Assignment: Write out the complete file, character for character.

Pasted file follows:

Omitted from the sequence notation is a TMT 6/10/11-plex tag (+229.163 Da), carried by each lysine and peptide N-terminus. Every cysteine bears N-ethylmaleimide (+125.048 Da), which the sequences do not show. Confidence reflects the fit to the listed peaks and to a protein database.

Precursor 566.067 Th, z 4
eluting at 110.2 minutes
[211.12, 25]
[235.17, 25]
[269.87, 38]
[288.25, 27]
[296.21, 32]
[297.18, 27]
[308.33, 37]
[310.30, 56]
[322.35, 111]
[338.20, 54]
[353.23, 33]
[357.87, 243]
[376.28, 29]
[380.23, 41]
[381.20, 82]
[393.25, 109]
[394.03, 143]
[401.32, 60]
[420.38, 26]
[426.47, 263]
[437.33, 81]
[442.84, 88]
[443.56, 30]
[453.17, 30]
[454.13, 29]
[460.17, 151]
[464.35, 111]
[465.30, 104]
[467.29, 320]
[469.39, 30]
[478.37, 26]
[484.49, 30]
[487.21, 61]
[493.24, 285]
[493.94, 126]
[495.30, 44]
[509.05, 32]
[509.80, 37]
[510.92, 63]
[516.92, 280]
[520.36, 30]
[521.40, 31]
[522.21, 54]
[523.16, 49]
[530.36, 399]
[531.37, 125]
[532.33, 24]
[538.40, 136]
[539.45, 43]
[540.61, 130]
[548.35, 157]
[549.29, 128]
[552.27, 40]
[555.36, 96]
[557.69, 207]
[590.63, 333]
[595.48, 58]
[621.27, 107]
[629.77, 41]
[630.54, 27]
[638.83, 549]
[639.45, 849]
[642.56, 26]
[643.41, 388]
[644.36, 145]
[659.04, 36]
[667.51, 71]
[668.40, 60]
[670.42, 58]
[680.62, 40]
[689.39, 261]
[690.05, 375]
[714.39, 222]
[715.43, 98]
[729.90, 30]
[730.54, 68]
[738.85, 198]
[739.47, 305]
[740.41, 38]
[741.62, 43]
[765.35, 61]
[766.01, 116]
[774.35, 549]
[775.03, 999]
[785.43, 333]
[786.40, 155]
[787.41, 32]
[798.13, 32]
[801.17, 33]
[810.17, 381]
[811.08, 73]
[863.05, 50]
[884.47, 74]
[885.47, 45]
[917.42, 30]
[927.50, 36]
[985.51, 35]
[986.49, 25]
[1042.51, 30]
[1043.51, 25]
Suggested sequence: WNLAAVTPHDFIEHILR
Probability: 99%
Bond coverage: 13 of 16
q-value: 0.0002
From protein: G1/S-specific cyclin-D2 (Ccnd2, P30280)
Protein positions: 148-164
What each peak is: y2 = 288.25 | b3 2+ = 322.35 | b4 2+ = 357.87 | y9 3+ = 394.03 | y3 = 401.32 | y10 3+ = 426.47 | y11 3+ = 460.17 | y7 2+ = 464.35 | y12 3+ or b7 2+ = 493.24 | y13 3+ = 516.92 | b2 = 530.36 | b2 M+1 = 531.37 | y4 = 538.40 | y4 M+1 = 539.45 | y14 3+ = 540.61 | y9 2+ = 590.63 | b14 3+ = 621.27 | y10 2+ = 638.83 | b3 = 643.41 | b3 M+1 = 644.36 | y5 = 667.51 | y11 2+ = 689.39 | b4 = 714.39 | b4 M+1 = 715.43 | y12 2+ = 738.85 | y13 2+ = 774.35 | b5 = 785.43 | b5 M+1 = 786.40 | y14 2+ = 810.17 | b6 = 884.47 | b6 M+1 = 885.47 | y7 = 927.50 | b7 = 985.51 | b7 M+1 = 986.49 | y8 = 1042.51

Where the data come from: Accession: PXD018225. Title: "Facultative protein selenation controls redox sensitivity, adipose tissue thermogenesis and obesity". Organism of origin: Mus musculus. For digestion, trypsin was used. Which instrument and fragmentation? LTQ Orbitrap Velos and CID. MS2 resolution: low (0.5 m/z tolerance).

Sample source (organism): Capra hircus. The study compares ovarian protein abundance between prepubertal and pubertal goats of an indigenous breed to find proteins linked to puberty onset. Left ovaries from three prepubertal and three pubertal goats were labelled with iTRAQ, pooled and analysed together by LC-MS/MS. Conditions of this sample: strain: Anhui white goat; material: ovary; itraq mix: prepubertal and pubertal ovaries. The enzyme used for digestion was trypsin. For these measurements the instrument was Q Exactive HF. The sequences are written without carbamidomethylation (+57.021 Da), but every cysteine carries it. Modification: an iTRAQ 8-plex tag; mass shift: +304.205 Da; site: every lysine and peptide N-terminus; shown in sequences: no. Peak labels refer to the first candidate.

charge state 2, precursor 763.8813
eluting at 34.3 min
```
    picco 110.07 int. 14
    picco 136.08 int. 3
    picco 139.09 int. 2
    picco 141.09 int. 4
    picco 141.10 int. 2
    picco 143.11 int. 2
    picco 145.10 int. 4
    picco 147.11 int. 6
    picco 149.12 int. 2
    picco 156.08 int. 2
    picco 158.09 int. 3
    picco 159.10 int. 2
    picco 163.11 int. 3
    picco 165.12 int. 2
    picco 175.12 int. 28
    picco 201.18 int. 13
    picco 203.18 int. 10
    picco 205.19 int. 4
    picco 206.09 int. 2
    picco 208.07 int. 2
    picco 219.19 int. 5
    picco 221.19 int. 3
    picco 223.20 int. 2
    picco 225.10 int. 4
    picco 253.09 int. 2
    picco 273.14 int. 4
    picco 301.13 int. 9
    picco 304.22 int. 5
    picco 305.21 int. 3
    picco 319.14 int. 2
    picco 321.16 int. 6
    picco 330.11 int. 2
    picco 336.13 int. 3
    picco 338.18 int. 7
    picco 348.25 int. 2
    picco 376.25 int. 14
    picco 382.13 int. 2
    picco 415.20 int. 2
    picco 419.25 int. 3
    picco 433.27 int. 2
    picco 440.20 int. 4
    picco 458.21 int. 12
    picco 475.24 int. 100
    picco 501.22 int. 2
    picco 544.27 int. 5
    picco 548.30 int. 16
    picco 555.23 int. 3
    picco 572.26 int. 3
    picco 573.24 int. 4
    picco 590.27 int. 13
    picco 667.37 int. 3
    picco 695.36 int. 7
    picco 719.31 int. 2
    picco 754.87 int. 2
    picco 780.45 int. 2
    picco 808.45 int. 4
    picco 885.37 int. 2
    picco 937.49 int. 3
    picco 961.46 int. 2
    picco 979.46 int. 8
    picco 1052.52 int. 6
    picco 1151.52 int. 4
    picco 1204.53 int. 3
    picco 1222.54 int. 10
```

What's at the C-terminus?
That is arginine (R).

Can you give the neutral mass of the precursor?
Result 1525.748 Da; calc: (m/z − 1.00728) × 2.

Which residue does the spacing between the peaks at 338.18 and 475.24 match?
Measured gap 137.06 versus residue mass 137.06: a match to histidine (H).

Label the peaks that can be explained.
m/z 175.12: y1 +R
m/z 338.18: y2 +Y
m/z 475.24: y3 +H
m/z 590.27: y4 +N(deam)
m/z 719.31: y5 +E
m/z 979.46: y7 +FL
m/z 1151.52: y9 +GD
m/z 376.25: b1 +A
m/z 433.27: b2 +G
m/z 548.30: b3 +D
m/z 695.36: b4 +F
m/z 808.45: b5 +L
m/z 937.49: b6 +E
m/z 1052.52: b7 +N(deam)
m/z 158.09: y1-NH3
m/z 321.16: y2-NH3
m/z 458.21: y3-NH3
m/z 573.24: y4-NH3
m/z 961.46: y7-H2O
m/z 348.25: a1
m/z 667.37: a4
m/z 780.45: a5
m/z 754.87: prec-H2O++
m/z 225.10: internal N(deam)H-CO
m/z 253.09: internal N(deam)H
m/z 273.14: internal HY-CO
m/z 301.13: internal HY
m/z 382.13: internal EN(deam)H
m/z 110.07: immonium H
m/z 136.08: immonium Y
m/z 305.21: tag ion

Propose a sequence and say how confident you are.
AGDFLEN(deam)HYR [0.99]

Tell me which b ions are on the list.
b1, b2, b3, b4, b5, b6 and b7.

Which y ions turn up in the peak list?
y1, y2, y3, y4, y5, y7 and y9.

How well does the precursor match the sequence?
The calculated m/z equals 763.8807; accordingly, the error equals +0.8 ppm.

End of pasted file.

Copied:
Omitted from the sequence notation is a TMT 6/10/11-plex tag (+229.163 Da), carried by each lysine and peptide N-terminus. Every cysteine bears N-ethylmaleimide (+125.048 Da), which the sequences do not show. Confidence reflects the fit to the listed peaks and to a protein database.

Precursor 566.067 Th, z 4
eluting at 110.2 minutes
[211.12, 25]
[235.17, 25]
[269.87, 38]
[288.25, 27]
[296.21, 32]
[297.18, 27]
[308.33, 37]
[310.30, 56]
[322.35, 111]
[338.20, 54]
[353.23, 33]
[357.87, 243]
[376.28, 29]
[380.23, 41]
[381.20, 82]
[393.25, 109]
[394.03, 143]
[401.32, 60]
[420.38, 26]
[426.47, 263]
[437.33, 81]
[442.84, 88]
[443.56, 30]
[453.17, 30]
[454.13, 29]
[460.17, 151]
[464.35, 111]
[465.30, 104]
[467.29, 320]
[469.39, 30]
[478.37, 26]
[484.49, 30]
[487.21, 61]
[493.24, 285]
[493.94, 126]
[495.30, 44]
[509.05, 32]
[509.80, 37]
[510.92, 63]
[516.92, 280]
[520.36, 30]
[521.40, 31]
[522.21, 54]
[523.16, 49]
[530.36, 399]
[531.37, 125]
[532.33, 24]
[538.40, 136]
[539.45, 43]
[540.61, 130]
[548.35, 157]
[549.29, 128]
[552.27, 40]
[555.36, 96]
[557.69, 207]
[590.63, 333]
[595.48, 58]
[621.27, 107]
[629.77, 41]
[630.54, 27]
[638.83, 549]
[639.45, 849]
[642.56, 26]
[643.41, 388]
[644.36, 145]
[659.04, 36]
[667.51, 71]
[668.40, 60]
[670.42, 58]
[680.62, 40]
[689.39, 261]
[690.05, 375]
[714.39, 222]
[715.43, 98]
[729.90, 30]
[730.54, 68]
[738.85, 198]
[739.47, 305]
[740.41, 38]
[741.62, 43]
[765.35, 61]
[766.01, 116]
[774.35, 549]
[775.03, 999]
[785.43, 333]
[786.40, 155]
[787.41, 32]
[798.13, 32]
[801.17, 33]
[810.17, 381]
[811.08, 73]
[863.05, 50]
[884.47, 74]
[885.47, 45]
[917.42, 30]
[927.50, 36]
[985.51, 35]
[986.49, 25]
[1042.51, 30]
[1043.51, 25]
Suggested sequence: WNLAAVTPHDFIEHILR
Probability: 99%
Bond coverage: 13 of 16
q-value: 0.0002
From protein: G1/S-specific cyclin-D2 (Ccnd2, P30280)
Protein positions: 148-164
What each peak is: y2 = 288.25 | b3 2+ = 322.35 | b4 2+ = 357.87 | y9 3+ = 394.03 | y3 = 401.32 | y10 3+ = 426.47 | y11 3+ = 460.17 | y7 2+ = 464.35 | y12 3+ or b7 2+ = 493.24 | y13 3+ = 516.92 | b2 = 530.36 | b2 M+1 = 531.37 | y4 = 538.40 | y4 M+1 = 539.45 | y14 3+ = 540.61 | y9 2+ = 590.63 | b14 3+ = 621.27 | y10 2+ = 638.83 | b3 = 643.41 | b3 M+1 = 644.36 | y5 = 667.51 | y11 2+ = 689.39 | b4 = 714.39 | b4 M+1 = 715.43 | y12 2+ = 738.85 | y13 2+ = 774.35 | b5 = 785.43 | b5 M+1 = 786.40 | y14 2+ = 810.17 | b6 = 884.47 | b6 M+1 = 885.47 | y7 = 927.50 | b7 = 985.51 | b7 M+1 = 986.49 | y8 = 1042.51

Where the data come from: Accession: PXD018225. Title: "Facultative protein selenation controls redox sensitivity, adipose tissue thermogenesis and obesity". Organism of origin: Mus musculus. For digestion, trypsin was used. Which instrument and fragmentation? LTQ Orbitrap Velos and CID. MS2 resolution: low (0.5 m/z tolerance).

Sample source (organism): Capra hircus. The study compares ovarian protein abundance between prepubertal and pubertal goats of an indigenous breed to find proteins linked to puberty onset. Left ovaries from three prepubertal and three pubertal goats were labelled with iTRAQ, pooled and analysed together by LC-MS/MS. Conditions of this sample: strain: Anhui white goat; material: ovary; itraq mix: prepubertal and pubertal ovaries. The enzyme used for digestion was trypsin. For these measurements the instrument was Q Exactive HF. The sequences are written without carbamidomethylation (+57.021 Da), but every cysteine carries it. Modification: an iTRAQ 8-plex tag; mass shift: +304.205 Da; site: every lysine and peptide N-terminus; shown in sequences: no. Peak labels refer to the first candidate.

charge state 2, precursor 763.8813
eluting at 34.3 min
```
    picco 110.07 int. 14
    picco 136.08 int. 3
    picco 139.09 int. 2
    picco 141.09 int. 4
    picco 141.10 int. 2
    picco 143.11 int. 2
    picco 145.10 int. 4
    picco 147.11 int. 6
    picco 149.12 int. 2
    picco 156.08 int. 2
    picco 158.09 int. 3
    picco 159.10 int. 2
    picco 163.11 int. 3
    picco 165.12 int. 2
    picco 175.12 int. 28
    picco 201.18 int. 13
    picco 203.18 int. 10
    picco 205.19 int. 4
    picco 206.09 int. 2
    picco 208.07 int. 2
    picco 219.19 int. 5
    picco 221.19 int. 3
    picco 223.20 int. 2
    picco 225.10 int. 4
    picco 253.09 int. 2
    picco 273.14 int. 4
    picco 301.13 int. 9
    picco 304.22 int. 5
    picco 305.21 int. 3
    picco 319.14 int. 2
    picco 321.16 int. 6
    picco 330.11 int. 2
    picco 336.13 int. 3
    picco 338.18 int. 7
    picco 348.25 int. 2
    picco 376.25 int. 14
    picco 382.13 int. 2
    picco 415.20 int. 2
    picco 419.25 int. 3
    picco 433.27 int. 2
    picco 440.20 int. 4
    picco 458.21 int. 12
    picco 475.24 int. 100
    picco 501.22 int. 2
    picco 544.27 int. 5
    picco 548.30 int. 16
    picco 555.23 int. 3
    picco 572.26 int. 3
    picco 573.24 int. 4
    picco 590.27 int. 13
    picco 667.37 int. 3
    picco 695.36 int. 7
    picco 719.31 int. 2
    picco 754.87 int. 2
    picco 780.45 int. 2
    picco 808.45 int. 4
    picco 885.37 int. 2
    picco 937.49 int. 3
    picco 961.46 int. 2
    picco 979.46 int. 8
    picco 1052.52 int. 6
    picco 1151.52 int. 4
    picco 1204.53 int. 3
    picco 1222.54 int. 10
```

What's at the C-terminus?
That is arginine (R).

Can you give the neutral mass of the precursor?
Result 1525.748 Da; calc: (m/z − 1.00728) × 2.

Which residue does the spacing between the peaks at 338.18 and 475.24 match?
Measured gap 137.06 versus residue mass 137.06: a match to histidine (H).

Label the peaks that can be explained.
m/z 175.12: y1 +R
m/z 338.18: y2 +Y
m/z 475.24: y3 +H
m/z 590.27: y4 +N(deam)
m/z 719.31: y5 +E
m/z 979.46: y7 +FL
m/z 1151.52: y9 +GD
m/z 376.25: b1 +A
m/z 433.27: b2 +G
m/z 548.30: b3 +D
m/z 695.36: b4 +F
m/z 808.45: b5 +L
m/z 937.49: b6 +E
m/z 1052.52: b7 +N(deam)
m/z 158.09: y1-NH3
m/z 321.16: y2-NH3
m/z 458.21: y3-NH3
m/z 573.24: y4-NH3
m/z 961.46: y7-H2O
m/z 348.25: a1
m/z 667.37: a4
m/z 780.45: a5
m/z 754.87: prec-H2O++
m/z 225.10: internal N(deam)H-CO
m/z 253.09: internal N(deam)H
m/z 273.14: internal HY-CO
m/z 301.13: internal HY
m/z 382.13: internal EN(deam)H
m/z 110.07: immonium H
m/z 136.08: immonium Y
m/z 305.21: tag ion

Propose a sequence and say how confident you are.
AGDFLEN(deam)HYR [0.99]

Tell me which b ions are on the list.
b1, b2, b3, b4, b5, b6 and b7.

Which y ions turn up in the peak list?
y1, y2, y3, y4, y5, y7 and y9.

How well does the precursor match the sequence?
The calculated m/z equals 763.8807; accordingly, the error equals +0.8 ppm.